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Musculoskeletal Disorders, Worker-related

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Full Title: Diagnosis and Treatment of Worker-Related Musculoskeletal Disorders of the Upper Extremity

October 2002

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Structured Abstract

Objectives: We conducted a systematic review of published evidence on four common musculoskeletal disorders affecting workers; carpal tunnel syndrome (CTS), cubital tunnel syndrome, epicondylitis, and de Quervain's disease. This report is a "Best Evidence" synthesis in which we address the best available evidence, not the best possible evidence. We addressed 13 key questions regarding their diagnosis, treatment, and costs.

Search Strategy: To identify information for this report, we searched 31 databases, relevant web sites, four U.S. government datasets, hand-searched the reference lists of all studies retrieved for this evidence report, searched Current Contents-Clinical Medicine weekly, and reviewed over 1,600 documents maintained in ECRI's collections.

Selection Criteria: To be selected for evaluation, a published study had to enroll patients diagnosed with one of the four relevant disorders. All controlled trials were retrieved, regardless of year of publication or whether they were described as randomized or prospective. Other studies were evaluated only if they were published in 1980, or later, and included 10 or more patients. Only English-language articles were retrieved. After retrieval, documents were examined to ensure that they did not contain flaws (e.g. confounding, incomparable study groups) precluding interpretation of results.

Data Collection and Analysis: Data about trial design, patient signs, symptoms, comorbidities, characteristics, and treatments, treatment outcomes and diagnostic measurements were abstracted from articles meeting inclusion criteria using electronic forms. Data were meta-analyzed when possible. Other analyses included corrections for patient attrition, statistical power analyses, multiple regression analyses, effect size computation, determinations of statistically significant differences between patient characteristics and verification of diagnostic test characteristics.

Main Results: The literature describing these disorders is often of poor quality, with few studies addressing any given issue. The evidence currently available suggests the following tendencies:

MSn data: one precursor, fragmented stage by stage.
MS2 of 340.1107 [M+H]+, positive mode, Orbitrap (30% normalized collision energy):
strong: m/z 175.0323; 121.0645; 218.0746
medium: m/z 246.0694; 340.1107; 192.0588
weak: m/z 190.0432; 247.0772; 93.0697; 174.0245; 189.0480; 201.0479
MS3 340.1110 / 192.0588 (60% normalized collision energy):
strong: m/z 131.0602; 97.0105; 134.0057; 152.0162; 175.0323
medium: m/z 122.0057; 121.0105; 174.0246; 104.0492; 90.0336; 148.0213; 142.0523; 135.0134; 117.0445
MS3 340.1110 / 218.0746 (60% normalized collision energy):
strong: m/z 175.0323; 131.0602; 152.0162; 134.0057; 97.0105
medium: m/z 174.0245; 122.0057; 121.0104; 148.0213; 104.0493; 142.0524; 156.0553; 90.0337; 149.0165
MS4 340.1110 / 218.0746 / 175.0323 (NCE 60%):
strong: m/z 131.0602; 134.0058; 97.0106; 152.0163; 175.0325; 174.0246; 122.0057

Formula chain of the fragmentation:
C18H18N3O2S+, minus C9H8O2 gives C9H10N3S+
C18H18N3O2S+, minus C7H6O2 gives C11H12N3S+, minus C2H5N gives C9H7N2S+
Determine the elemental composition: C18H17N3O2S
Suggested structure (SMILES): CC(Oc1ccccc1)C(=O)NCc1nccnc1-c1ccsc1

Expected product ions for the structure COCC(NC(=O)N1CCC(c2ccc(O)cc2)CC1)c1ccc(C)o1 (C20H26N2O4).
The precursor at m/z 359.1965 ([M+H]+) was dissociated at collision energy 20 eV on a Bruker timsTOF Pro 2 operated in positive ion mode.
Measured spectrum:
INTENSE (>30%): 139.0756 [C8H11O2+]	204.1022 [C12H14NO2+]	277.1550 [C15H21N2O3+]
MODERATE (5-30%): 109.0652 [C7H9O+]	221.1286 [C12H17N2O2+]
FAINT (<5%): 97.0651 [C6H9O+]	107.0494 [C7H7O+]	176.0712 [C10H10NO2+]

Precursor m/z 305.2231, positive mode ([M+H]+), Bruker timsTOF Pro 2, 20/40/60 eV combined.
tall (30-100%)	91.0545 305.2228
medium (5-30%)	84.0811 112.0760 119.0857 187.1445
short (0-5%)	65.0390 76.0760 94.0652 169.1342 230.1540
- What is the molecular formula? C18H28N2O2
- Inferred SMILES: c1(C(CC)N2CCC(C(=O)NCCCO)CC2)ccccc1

• Two diagnostic tests for CTS, distal motor latency and palmar sensory latency, appear to have high specificity and low-to-moderate sensitivity.
  • Patients who have undergone surgery for CTS are predominantly middle aged and female. It is not possible to determine the characteristics of those undergoing surgery for the other three conditions.
  • Studies comparing open and endoscopic carpal tunnel release show a small but statistically significant advantage for endoscopic release, despite a higher rate of complications and reoperation compared to open release.
  • CTS patients benefit, but may not recover fully or permanently after steroid injection into the carpal tunnel.
  • Published data do not support the use of neurolysis, ligament reconstruction, or ultrasound for most CTS patients.
  • Laser therapy does not appear to be an effective treatment for epicondylitis.
  • Patients with epicondylitis who were treated with acupuncture had better global outcomes and greater pain relief than patients given sham acupuncture.

Conclusions: Published literature describing the diagnosis, treatment and impact of worker-related upper-extremity disorders is diffuse and generally of low quality, making it difficult to come to firm evidence-based conclusions. There are trends in available data, but it is often difficult to quantify them.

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Diagnosis and Treatment of Worker-Related Musculoskeletal Disorders of the Upper Extremity

Evidence-based Practice Center: ECRI

Current as of October 2002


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